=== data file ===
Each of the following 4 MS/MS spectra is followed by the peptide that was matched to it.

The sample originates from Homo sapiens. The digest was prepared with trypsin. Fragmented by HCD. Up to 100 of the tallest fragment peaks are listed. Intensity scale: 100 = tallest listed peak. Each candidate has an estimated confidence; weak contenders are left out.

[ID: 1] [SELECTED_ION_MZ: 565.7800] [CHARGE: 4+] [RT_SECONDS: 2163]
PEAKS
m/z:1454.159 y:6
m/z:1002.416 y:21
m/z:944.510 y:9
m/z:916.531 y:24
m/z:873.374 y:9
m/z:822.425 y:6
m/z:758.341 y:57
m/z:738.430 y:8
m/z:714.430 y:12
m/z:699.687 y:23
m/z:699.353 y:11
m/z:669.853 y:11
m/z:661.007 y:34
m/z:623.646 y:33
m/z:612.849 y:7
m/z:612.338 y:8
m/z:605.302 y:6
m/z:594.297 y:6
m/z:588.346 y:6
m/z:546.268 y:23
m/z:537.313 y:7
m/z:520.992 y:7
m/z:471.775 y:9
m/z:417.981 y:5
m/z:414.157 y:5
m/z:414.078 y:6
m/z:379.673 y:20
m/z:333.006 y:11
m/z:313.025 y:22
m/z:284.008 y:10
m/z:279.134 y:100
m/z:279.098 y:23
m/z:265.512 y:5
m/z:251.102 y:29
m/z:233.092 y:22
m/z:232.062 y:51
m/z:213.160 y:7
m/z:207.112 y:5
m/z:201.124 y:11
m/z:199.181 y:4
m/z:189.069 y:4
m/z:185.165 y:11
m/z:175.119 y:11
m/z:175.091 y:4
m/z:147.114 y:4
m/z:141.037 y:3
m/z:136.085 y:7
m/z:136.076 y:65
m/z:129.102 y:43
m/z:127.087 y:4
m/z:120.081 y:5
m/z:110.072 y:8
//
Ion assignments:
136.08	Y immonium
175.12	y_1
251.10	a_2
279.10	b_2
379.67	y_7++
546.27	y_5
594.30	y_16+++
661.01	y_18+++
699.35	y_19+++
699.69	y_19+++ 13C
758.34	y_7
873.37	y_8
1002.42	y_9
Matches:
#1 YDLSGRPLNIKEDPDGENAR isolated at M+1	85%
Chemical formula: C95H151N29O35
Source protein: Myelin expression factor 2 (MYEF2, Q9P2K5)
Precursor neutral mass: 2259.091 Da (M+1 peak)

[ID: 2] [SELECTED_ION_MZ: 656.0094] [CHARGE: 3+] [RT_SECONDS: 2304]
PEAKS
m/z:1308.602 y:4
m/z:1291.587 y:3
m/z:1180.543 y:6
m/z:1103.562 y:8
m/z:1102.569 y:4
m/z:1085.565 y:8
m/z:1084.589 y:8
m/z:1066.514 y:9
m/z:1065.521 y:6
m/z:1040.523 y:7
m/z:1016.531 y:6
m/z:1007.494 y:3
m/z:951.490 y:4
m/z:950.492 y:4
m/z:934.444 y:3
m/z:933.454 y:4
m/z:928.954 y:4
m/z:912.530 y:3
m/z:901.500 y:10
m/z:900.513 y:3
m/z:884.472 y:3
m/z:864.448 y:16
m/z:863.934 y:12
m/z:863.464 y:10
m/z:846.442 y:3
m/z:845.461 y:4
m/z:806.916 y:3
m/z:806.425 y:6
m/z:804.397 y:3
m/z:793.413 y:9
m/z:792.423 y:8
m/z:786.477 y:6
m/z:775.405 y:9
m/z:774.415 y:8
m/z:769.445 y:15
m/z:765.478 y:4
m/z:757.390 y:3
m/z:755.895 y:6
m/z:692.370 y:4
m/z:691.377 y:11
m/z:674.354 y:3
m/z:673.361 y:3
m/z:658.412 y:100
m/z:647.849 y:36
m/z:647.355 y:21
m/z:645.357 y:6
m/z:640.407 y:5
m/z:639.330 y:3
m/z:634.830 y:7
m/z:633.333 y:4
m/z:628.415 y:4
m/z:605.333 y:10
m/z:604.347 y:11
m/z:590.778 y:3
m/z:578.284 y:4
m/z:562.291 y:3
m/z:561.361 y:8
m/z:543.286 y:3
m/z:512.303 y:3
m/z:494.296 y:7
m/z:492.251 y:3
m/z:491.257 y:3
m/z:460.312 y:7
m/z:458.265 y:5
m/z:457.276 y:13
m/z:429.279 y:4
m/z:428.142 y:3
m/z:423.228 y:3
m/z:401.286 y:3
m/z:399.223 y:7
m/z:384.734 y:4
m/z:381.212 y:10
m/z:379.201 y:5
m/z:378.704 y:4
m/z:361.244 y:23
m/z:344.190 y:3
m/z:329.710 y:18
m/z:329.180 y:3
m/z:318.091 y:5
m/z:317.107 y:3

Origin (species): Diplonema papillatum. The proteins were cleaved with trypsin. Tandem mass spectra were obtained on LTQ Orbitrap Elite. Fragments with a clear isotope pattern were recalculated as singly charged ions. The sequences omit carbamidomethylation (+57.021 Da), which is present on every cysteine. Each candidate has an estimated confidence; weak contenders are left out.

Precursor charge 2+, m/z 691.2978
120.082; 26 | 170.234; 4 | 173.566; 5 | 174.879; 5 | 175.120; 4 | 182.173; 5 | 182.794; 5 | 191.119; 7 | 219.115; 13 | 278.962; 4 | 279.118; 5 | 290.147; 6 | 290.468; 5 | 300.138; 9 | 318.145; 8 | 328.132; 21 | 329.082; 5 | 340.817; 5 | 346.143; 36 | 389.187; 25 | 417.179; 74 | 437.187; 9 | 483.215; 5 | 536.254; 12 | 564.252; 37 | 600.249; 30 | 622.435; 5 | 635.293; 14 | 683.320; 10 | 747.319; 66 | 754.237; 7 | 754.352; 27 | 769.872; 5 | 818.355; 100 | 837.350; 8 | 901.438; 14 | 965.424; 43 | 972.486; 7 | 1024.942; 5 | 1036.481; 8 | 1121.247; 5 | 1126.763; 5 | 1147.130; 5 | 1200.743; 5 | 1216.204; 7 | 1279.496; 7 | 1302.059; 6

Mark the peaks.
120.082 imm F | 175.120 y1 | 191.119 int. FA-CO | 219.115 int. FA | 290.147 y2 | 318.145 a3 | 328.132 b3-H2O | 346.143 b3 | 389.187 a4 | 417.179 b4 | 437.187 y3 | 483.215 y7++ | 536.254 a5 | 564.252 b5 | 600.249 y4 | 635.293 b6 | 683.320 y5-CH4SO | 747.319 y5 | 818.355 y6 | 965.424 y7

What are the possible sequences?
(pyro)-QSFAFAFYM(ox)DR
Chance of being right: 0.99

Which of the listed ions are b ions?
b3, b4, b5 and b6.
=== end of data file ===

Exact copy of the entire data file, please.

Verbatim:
Each of the following 4 MS/MS spectra is followed by the peptide that was matched to it.

The sample originates from Homo sapiens. The digest was prepared with trypsin. Fragmented by HCD. Up to 100 of the tallest fragment peaks are listed. Intensity scale: 100 = tallest listed peak. Each candidate has an estimated confidence; weak contenders are left out.

[ID: 1] [SELECTED_ION_MZ: 565.7800] [CHARGE: 4+] [RT_SECONDS: 2163]
PEAKS
m/z:1454.159 y:6
m/z:1002.416 y:21
m/z:944.510 y:9
m/z:916.531 y:24
m/z:873.374 y:9
m/z:822.425 y:6
m/z:758.341 y:57
m/z:738.430 y:8
m/z:714.430 y:12
m/z:699.687 y:23
m/z:699.353 y:11
m/z:669.853 y:11
m/z:661.007 y:34
m/z:623.646 y:33
m/z:612.849 y:7
m/z:612.338 y:8
m/z:605.302 y:6
m/z:594.297 y:6
m/z:588.346 y:6
m/z:546.268 y:23
m/z:537.313 y:7
m/z:520.992 y:7
m/z:471.775 y:9
m/z:417.981 y:5
m/z:414.157 y:5
m/z:414.078 y:6
m/z:379.673 y:20
m/z:333.006 y:11
m/z:313.025 y:22
m/z:284.008 y:10
m/z:279.134 y:100
m/z:279.098 y:23
m/z:265.512 y:5
m/z:251.102 y:29
m/z:233.092 y:22
m/z:232.062 y:51
m/z:213.160 y:7
m/z:207.112 y:5
m/z:201.124 y:11
m/z:199.181 y:4
m/z:189.069 y:4
m/z:185.165 y:11
m/z:175.119 y:11
m/z:175.091 y:4
m/z:147.114 y:4
m/z:141.037 y:3
m/z:136.085 y:7
m/z:136.076 y:65
m/z:129.102 y:43
m/z:127.087 y:4
m/z:120.081 y:5
m/z:110.072 y:8
//
Ion assignments:
136.08	Y immonium
175.12	y_1
251.10	a_2
279.10	b_2
379.67	y_7++
546.27	y_5
594.30	y_16+++
661.01	y_18+++
699.35	y_19+++
699.69	y_19+++ 13C
758.34	y_7
873.37	y_8
1002.42	y_9
Matches:
#1 YDLSGRPLNIKEDPDGENAR isolated at M+1	85%
Chemical formula: C95H151N29O35
Source protein: Myelin expression factor 2 (MYEF2, Q9P2K5)
Precursor neutral mass: 2259.091 Da (M+1 peak)

[ID: 2] [SELECTED_ION_MZ: 656.0094] [CHARGE: 3+] [RT_SECONDS: 2304]
PEAKS
m/z:1308.602 y:4
m/z:1291.587 y:3
m/z:1180.543 y:6
m/z:1103.562 y:8
m/z:1102.569 y:4
m/z:1085.565 y:8
m/z:1084.589 y:8
m/z:1066.514 y:9
m/z:1065.521 y:6
m/z:1040.523 y:7
m/z:1016.531 y:6
m/z:1007.494 y:3
m/z:951.490 y:4
m/z:950.492 y:4
m/z:934.444 y:3
m/z:933.454 y:4
m/z:928.954 y:4
m/z:912.530 y:3
m/z:901.500 y:10
m/z:900.513 y:3
m/z:884.472 y:3
m/z:864.448 y:16
m/z:863.934 y:12
m/z:863.464 y:10
m/z:846.442 y:3
m/z:845.461 y:4
m/z:806.916 y:3
m/z:806.425 y:6
m/z:804.397 y:3
m/z:793.413 y:9
m/z:792.423 y:8
m/z:786.477 y:6
m/z:775.405 y:9
m/z:774.415 y:8
m/z:769.445 y:15
m/z:765.478 y:4
m/z:757.390 y:3
m/z:755.895 y:6
m/z:692.370 y:4
m/z:691.377 y:11
m/z:674.354 y:3
m/z:673.361 y:3
m/z:658.412 y:100
m/z:647.849 y:36
m/z:647.355 y:21
m/z:645.357 y:6
m/z:640.407 y:5
m/z:639.330 y:3
m/z:634.830 y:7
m/z:633.333 y:4
m/z:628.415 y:4
m/z:605.333 y:10
m/z:604.347 y:11
m/z:590.778 y:3
m/z:578.284 y:4
m/z:562.291 y:3
m/z:561.361 y:8
m/z:543.286 y:3
m/z:512.303 y:3
m/z:494.296 y:7
m/z:492.251 y:3
m/z:491.257 y:3
m/z:460.312 y:7
m/z:458.265 y:5
m/z:457.276 y:13
m/z:429.279 y:4
m/z:428.142 y:3
m/z:423.228 y:3
m/z:401.286 y:3
m/z:399.223 y:7
m/z:384.734 y:4
m/z:381.212 y:10
m/z:379.201 y:5
m/z:378.704 y:4
m/z:361.244 y:23
m/z:344.190 y:3
m/z:329.710 y:18
m/z:329.180 y:3
m/z:318.091 y:5
m/z:317.107 y:3

Origin (species): Diplonema papillatum. The proteins were cleaved with trypsin. Tandem mass spectra were obtained on LTQ Orbitrap Elite. Fragments with a clear isotope pattern were recalculated as singly charged ions. The sequences omit carbamidomethylation (+57.021 Da), which is present on every cysteine. Each candidate has an estimated confidence; weak contenders are left out.

Precursor charge 2+, m/z 691.2978
120.082; 26 | 170.234; 4 | 173.566; 5 | 174.879; 5 | 175.120; 4 | 182.173; 5 | 182.794; 5 | 191.119; 7 | 219.115; 13 | 278.962; 4 | 279.118; 5 | 290.147; 6 | 290.468; 5 | 300.138; 9 | 318.145; 8 | 328.132; 21 | 329.082; 5 | 340.817; 5 | 346.143; 36 | 389.187; 25 | 417.179; 74 | 437.187; 9 | 483.215; 5 | 536.254; 12 | 564.252; 37 | 600.249; 30 | 622.435; 5 | 635.293; 14 | 683.320; 10 | 747.319; 66 | 754.237; 7 | 754.352; 27 | 769.872; 5 | 818.355; 100 | 837.350; 8 | 901.438; 14 | 965.424; 43 | 972.486; 7 | 1024.942; 5 | 1036.481; 8 | 1121.247; 5 | 1126.763; 5 | 1147.130; 5 | 1200.743; 5 | 1216.204; 7 | 1279.496; 7 | 1302.059; 6

Mark the peaks.
120.082 imm F | 175.120 y1 | 191.119 int. FA-CO | 219.115 int. FA | 290.147 y2 | 318.145 a3 | 328.132 b3-H2O | 346.143 b3 | 389.187 a4 | 417.179 b4 | 437.187 y3 | 483.215 y7++ | 536.254 a5 | 564.252 b5 | 600.249 y4 | 635.293 b6 | 683.320 y5-CH4SO | 747.319 y5 | 818.355 y6 | 965.424 y7

What are the possible sequences?
(pyro)-QSFAFAFYM(ox)DR
Chance of being right: 0.99

Which of the listed ions are b ions?
b3, b4, b5 and b6.